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India vs South Africa 2nd Test, Day 2: Sehwag And Tendulkar Drive India Ahead

By on February 15, 2010

India 342 for 5 (Sehwag 165, Tendulkar 106) lead South Africa 296 (Amla 114, Petersen 100, Zaheer 4-90) by 46 runs…

The Sehwag storm struck South Africa with full force and pretty much blew everything in its way to a 13th 150-plus score. Amid the mayhem, it was easy to forget the cool, pleasant breeze that was Sachin Tendulkar’s 92nd international century – his fourth in four Tests. They added 249 runs for the third wicket and kept South Africa wicketless for 57.4 overs but, once the two quietened, South Africa struck back with three quick wickets to retrieve some of the momentum in the match.

Sehwag rattled them with a vicious assault on the new ball, put behind him the Gautam Gambhir run-out and, after a brief quiet, punished them some more. His 87-ball hundred would have been even faster but for a relative lull of 10 off 21 balls. Tendulkar enjoyed playing in the shadow of Sehwag’s strike-rate, kept scoring at an even pace and, unlike Sehwag, didn’t give South Africa a single chance.

Two critical moments in the first session determined the flow of the game. Sehwag – 43 off 21 then – had the fastest Test fifty and a few other records in sight when he ran Gambhir out, and he chastised himself by playing disciplined cricket for a while. Around the same time Morne Morkel indulged in some reverse-rattling, took out M Vijay, troubled Sehwag with accurate bouncers and induced an edge only to see JP Duminy – at first slip because of the finger injury to Graeme Smith – drop him on 47. Sehwag could have gone at an even more frenetic rate but for the run-out. South Africa could have been in control had Sehwag fallen then.

Sehwag’s onslaught started when Dale Steyn failed to get any swing. Somehow the ball didn’t come out right, the seam wobbled, and Nagpur was a distant memory. When there is no swing, Steyn’s pace is his biggest enemy so today the faster they came the faster they went. Nor did he get the Morkel’s bounce, which meant that when Steyn went for the ribs, Sehwag could easily flick it past midwicket.

The storm started with that gentle little flick and then came three boundaries in three balls in the third over: placed over point, whipped to square leg, and slashed past point. Morkel got the treatment in his third over too: three boundaries through the off side, one off a delivery that clocked 152.6kmph. Wayne Parnell replaced Morkel immediately, and immediately he was carved for a four and a six into the rubble of a stand under reconstruction.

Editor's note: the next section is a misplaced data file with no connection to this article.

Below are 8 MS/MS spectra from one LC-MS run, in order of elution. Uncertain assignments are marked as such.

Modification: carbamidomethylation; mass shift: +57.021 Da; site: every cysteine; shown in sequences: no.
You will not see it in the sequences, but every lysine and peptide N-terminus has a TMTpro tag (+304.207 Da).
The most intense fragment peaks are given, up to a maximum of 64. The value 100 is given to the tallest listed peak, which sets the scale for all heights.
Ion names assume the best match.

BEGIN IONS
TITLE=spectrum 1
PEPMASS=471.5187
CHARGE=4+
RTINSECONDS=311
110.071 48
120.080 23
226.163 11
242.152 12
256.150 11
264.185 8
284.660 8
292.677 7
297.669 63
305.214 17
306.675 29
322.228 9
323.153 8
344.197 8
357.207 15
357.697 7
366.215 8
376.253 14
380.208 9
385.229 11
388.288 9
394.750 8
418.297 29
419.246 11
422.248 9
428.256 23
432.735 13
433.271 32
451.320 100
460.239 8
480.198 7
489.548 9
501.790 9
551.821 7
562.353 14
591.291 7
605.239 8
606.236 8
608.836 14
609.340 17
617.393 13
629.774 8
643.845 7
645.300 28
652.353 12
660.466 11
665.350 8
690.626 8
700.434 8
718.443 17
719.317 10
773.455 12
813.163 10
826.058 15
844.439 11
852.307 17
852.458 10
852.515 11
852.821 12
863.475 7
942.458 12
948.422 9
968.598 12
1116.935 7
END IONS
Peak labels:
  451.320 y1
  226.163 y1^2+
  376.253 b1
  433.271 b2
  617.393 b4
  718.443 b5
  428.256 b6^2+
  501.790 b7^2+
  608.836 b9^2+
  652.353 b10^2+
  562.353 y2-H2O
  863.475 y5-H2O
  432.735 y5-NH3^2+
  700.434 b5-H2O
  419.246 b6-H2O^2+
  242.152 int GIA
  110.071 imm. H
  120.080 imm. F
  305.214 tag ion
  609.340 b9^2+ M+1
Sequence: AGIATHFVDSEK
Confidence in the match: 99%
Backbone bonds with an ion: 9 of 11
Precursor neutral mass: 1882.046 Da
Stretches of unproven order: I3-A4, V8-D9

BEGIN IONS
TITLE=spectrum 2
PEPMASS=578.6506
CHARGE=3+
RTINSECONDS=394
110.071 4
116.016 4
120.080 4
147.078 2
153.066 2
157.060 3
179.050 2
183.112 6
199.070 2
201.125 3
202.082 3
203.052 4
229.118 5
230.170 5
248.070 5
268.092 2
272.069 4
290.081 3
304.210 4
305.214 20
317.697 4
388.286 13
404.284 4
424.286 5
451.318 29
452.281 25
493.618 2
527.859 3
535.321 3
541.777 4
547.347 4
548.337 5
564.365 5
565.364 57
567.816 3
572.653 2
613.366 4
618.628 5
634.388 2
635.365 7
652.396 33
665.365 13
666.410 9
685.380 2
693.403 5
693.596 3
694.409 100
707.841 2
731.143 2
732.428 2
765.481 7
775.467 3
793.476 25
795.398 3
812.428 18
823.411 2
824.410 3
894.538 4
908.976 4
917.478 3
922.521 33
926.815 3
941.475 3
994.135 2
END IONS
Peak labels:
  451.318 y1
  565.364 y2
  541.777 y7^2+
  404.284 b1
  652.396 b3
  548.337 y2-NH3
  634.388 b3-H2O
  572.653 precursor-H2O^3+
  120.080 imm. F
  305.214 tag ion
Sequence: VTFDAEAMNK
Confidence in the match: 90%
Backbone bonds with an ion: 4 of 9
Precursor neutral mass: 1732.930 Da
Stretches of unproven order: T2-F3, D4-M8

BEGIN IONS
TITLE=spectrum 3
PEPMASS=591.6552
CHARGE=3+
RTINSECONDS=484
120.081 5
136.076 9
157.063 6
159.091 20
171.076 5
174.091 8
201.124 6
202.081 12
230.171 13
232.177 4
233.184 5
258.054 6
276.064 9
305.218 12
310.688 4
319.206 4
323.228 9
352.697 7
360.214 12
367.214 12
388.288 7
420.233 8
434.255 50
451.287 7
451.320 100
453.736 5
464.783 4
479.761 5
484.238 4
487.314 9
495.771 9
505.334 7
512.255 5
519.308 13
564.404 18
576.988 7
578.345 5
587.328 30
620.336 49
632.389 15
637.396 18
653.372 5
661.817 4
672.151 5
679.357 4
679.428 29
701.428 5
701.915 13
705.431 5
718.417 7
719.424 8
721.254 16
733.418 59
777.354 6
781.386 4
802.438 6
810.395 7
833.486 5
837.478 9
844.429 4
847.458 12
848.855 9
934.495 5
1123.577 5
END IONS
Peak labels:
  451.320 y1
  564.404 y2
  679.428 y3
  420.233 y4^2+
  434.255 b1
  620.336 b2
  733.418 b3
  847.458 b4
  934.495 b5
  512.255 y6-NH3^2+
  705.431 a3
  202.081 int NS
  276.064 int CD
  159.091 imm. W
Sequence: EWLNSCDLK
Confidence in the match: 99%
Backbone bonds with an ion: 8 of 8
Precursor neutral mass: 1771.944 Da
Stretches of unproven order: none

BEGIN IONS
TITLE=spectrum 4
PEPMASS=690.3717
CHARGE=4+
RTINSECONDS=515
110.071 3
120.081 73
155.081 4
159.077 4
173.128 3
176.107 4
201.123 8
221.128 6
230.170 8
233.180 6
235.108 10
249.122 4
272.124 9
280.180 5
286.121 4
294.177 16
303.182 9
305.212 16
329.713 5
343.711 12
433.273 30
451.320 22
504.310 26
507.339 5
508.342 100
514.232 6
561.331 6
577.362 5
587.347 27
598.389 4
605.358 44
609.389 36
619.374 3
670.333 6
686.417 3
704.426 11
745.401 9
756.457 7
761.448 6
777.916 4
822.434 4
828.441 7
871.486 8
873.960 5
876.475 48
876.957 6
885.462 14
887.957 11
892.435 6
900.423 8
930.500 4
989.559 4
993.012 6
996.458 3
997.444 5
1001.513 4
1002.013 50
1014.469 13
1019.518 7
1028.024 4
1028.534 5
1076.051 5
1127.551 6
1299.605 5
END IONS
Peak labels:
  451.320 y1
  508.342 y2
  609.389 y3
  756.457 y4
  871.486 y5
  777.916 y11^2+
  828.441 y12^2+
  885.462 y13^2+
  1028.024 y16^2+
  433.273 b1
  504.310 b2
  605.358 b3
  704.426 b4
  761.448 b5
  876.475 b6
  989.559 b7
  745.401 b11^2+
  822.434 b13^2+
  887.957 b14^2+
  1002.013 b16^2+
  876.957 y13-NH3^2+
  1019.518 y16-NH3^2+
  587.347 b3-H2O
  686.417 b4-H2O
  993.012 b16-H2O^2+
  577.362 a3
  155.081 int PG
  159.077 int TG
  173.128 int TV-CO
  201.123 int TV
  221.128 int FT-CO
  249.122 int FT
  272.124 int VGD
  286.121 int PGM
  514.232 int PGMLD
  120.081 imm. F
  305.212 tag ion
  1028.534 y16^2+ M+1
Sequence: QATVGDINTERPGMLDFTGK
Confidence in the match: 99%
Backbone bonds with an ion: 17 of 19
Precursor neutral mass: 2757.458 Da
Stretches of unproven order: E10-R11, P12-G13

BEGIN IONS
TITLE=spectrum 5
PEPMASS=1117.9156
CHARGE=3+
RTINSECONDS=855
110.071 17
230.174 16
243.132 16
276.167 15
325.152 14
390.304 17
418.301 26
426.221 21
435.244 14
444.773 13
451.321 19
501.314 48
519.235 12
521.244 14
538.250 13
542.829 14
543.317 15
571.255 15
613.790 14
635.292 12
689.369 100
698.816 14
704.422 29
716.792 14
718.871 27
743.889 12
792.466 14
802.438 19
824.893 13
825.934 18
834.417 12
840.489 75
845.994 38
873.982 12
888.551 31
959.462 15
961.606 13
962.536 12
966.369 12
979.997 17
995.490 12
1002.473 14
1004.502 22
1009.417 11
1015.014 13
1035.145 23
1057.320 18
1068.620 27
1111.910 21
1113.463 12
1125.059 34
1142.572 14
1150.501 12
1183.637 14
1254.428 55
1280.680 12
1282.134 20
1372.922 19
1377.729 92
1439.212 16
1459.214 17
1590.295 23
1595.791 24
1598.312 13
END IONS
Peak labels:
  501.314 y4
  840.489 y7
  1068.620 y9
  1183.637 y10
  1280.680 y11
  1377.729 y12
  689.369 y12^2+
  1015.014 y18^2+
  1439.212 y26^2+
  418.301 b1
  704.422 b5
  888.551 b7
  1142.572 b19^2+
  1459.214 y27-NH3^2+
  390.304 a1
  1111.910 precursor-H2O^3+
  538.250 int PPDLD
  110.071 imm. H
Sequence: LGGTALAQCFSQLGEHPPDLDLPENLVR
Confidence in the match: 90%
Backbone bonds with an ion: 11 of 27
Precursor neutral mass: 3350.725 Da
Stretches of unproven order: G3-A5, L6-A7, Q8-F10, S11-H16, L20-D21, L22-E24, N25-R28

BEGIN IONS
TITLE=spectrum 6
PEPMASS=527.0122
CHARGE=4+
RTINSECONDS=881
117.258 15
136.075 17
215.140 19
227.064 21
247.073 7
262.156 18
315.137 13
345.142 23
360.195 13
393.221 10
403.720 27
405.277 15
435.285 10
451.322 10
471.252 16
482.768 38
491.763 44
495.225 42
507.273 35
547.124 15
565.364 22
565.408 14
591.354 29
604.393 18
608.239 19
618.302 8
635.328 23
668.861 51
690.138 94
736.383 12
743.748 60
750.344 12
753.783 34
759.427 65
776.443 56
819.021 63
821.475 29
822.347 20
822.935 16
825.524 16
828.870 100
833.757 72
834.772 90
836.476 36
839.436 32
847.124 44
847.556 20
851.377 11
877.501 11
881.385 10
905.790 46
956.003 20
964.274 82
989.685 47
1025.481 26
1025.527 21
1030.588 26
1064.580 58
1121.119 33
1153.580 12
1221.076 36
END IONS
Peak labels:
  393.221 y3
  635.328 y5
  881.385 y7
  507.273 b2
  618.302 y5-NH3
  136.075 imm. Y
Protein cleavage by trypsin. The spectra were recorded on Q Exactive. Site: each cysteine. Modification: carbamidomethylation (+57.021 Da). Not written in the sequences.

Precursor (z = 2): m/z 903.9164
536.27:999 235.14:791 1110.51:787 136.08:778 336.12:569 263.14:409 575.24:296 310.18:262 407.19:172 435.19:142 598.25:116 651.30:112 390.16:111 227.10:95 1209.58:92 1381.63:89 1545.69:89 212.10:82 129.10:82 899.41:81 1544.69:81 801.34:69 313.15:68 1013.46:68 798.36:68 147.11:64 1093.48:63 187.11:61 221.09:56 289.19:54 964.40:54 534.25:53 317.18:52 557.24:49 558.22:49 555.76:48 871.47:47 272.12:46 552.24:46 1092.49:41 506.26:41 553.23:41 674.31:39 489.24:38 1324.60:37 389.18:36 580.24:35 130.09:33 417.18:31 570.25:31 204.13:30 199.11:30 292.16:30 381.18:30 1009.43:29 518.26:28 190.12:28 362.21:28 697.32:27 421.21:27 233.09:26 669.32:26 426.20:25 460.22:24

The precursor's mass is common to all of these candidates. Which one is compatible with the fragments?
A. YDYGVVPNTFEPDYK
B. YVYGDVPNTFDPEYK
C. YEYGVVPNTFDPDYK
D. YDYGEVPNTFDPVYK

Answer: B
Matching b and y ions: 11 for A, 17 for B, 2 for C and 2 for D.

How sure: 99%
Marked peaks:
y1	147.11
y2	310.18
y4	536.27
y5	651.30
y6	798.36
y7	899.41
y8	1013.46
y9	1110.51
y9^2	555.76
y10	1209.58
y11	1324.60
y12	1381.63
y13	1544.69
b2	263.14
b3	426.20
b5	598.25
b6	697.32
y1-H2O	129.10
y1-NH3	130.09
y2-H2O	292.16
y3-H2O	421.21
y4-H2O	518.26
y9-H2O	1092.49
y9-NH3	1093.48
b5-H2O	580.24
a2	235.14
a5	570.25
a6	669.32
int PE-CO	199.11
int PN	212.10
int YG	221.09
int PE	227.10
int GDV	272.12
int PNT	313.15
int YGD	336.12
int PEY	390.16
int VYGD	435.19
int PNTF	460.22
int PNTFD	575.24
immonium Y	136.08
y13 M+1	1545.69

The next ball Sehwag faced he hit an off-drive for four, and then came the run-out. It was time for drinks and Sehwag threw away his protective gear in disgust. That was when Morkel came back but his charged-up, accurate burst seemed to have ended with that dropped chance.

When Sehwag came back from lunch, the cautious approach had been thrown out and he was blazing away again. For company he had Tendulkar. If you were a bowler, there was nowhere to hide.

Sehwag showed that to Steyn early in his second spell. Punch, whip, steer, 10 runs off three deliveries. Steyn to Sehwag then: 11 balls, 25 runs, five boundaries. Tendulkar joined the fun, defending everything full but steering Steyn for two boundaries. Paul Harris, meanwhile, didn’t have the luxury of a big score, bowled round the stumps, and was slog-swept and hit inside out by Sehwag for a six and a four.

Back came Morkel, the best bowler on the day, to be given the worst sort of treatment a best bowler can be given. This time Tendulkar took the lead. Two fullish deliveries, two clips to the on side, one to the left of square leg, one to the right. In his next over, he gave Sehwag width with three deep fielders on the off side. One to the left of deep point, and one to the right. Sehwag 89 off 72, Tendulkar 38 off 61. India were 165 for 2 in 30.2 overs, with the bonus of South Africa’s two best bowlers negated.

In between the hard-hitting there was some toying, with paddles from outside off, reverse-sweeps, clips past midwicket as Sehwag reached his hundred and Tendulkar his fifty without further incident. Harris eventually started bowling over the wicket, and was called wide 12 times because, unlike in Nagpur, he was not looking to get wickets here.

The runs slowed down post tea. When Sehwag was 128, AB de Villiers, the replacement keeper, missed an easy stumping. By the time Duminy made good his mistake, getting Sehwag in his first over, it might just have been too late. Not quite. Harris went round the wicket in the next over – inexplicably it took him until the Sehwag dismissal to do so – and got a false shot out of Tendulkar.

Steyn came back right away, got his swing back, and beat S Badrinath in the man-versus-boy contest. VVS Laxman struggled to fight the momentum and edged Harris in the next over. It flew wide of slip, the light deteriorated and India ended the day retaining the upper hand despite that late South African surge.

Sidharth Monga is a staff writer at Cricinfo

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